By Daniel Hunter

The UK manufacturing sector took a sudden sharp turn for the worse in May. Companies scaled back production and employment as inflows of new business declined at the steepest pace since March 2009, amid rising uncertainty among domestic and overseas clients.

At 45.9 in May, down from 50.2 in April, the seasonally adjusted Markit/CIPS UK Manufacturing Purchasing Managers’ Index (PMI) fell to its lowest level for three years and below the neutral 50.0 mark for the first time since last November. The headline index fell by 4.3 points over the month, the second-steepest fall in its 20-year history.

UK manufacturing production contracted for the first time in six months in May, with declines signalled in the Chemicals & Plastics, Electrical, Mechanical Engineering, Textiles & Clothing and Transport sectors. Companies indicated that lower output reflected weaker global economic conditions, rising competition and a subdued domestic market.

The decline in output may have been sharper had it not been for a marked reduction in backlogs of work, as companies diverted spare capacity towards completing existing contracts. Outstanding business fell at the quickest pace since April 2009.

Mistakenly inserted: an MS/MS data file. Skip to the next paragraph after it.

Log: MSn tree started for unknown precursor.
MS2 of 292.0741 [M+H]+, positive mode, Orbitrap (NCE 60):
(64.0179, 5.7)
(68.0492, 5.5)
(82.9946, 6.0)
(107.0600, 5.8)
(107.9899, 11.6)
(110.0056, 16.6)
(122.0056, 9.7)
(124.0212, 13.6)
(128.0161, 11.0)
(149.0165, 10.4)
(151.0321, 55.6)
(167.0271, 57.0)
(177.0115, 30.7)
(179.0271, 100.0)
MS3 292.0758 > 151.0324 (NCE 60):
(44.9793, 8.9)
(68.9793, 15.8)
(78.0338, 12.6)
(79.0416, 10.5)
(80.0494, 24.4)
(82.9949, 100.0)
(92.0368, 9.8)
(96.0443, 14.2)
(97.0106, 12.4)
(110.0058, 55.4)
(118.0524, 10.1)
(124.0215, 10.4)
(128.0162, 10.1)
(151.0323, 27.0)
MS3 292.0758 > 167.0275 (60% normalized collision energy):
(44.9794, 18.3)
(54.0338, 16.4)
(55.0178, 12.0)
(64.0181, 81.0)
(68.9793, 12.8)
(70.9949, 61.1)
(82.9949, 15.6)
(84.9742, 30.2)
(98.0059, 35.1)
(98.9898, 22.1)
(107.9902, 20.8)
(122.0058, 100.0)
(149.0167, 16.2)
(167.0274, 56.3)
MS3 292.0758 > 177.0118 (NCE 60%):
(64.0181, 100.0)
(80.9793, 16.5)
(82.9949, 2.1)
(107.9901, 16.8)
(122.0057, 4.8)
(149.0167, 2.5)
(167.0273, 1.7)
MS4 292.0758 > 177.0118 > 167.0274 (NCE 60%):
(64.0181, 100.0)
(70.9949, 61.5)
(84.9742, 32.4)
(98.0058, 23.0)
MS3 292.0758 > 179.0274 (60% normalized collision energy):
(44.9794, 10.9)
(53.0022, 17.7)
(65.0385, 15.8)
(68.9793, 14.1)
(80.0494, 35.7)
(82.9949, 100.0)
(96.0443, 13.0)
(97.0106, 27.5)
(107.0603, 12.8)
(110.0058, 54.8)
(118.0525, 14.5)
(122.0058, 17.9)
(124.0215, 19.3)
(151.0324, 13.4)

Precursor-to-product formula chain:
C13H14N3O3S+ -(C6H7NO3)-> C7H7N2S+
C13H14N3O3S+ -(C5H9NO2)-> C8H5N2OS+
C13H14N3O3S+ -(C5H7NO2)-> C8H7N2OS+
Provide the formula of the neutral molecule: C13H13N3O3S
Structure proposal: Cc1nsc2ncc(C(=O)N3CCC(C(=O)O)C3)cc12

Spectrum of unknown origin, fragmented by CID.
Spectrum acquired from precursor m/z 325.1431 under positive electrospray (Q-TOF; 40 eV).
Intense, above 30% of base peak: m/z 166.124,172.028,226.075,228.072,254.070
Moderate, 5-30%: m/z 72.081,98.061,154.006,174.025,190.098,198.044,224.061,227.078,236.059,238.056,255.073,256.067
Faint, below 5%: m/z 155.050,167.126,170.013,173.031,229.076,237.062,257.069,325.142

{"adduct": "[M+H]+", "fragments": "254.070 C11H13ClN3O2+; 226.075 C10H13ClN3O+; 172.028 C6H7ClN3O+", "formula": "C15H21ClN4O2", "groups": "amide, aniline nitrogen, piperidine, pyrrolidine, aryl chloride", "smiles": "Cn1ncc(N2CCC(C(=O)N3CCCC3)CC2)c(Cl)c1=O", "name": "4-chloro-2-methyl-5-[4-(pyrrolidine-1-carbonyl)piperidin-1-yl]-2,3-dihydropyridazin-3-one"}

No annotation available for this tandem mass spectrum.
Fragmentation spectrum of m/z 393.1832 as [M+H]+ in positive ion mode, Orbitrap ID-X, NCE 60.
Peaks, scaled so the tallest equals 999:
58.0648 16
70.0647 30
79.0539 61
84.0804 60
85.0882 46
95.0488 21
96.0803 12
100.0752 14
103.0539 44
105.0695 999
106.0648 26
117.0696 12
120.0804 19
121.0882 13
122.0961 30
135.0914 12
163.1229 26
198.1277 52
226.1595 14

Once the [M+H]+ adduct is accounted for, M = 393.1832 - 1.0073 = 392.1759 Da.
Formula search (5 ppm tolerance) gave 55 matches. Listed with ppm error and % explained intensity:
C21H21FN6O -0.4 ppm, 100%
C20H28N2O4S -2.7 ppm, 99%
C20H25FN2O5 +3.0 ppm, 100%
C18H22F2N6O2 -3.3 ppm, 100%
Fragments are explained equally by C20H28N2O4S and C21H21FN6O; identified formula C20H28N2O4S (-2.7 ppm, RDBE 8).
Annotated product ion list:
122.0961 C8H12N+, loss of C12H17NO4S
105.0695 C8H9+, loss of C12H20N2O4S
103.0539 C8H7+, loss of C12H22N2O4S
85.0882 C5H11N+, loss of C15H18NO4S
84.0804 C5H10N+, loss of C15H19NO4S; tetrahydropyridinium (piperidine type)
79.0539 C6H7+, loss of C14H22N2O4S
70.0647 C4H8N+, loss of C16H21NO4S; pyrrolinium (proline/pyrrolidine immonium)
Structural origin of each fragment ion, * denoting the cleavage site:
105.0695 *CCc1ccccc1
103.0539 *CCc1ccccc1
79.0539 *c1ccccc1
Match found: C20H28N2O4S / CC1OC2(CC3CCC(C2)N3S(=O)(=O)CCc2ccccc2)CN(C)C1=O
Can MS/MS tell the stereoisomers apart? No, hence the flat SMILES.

“The UK manufacturing sector took a sudden sharp turn for the worse in May," Rob Dobson, Senior Economist at Markit and author of the Markit/CIPS Manufacturing PMI.

"The PMI sank to a three- year low as firms cut production in response to levels of new work nosediving. Perhaps of greatest concern is that this month’s drop is not simply linked to the ongoing crisis of the Eurozone, but to increasing weakness of the UK domestic market, with overall order books collapsing at a faster rate than export orders.

"Manufacturers are also struggling to replace orders from Europe with demand from elsewhere, with reports of slower new work inflows from the US and Asia.

“Companies are subsequently becoming much more cost cautious, with manufacturers cutting employment for the first time in five months and reducing stock levels in anticipation of ongoing weak demand in coming months.

“Barring a sharp turnaround in June, manufacturing output could fall by as much as 1% in the second quarter, making the sector a drag on the broader economy and raising the risk of the recession extending into mid-year. However, with price pressures easing further in May, there may be a window of opportunity if the Bank of England wants to give industry a monetary shot in the arm.”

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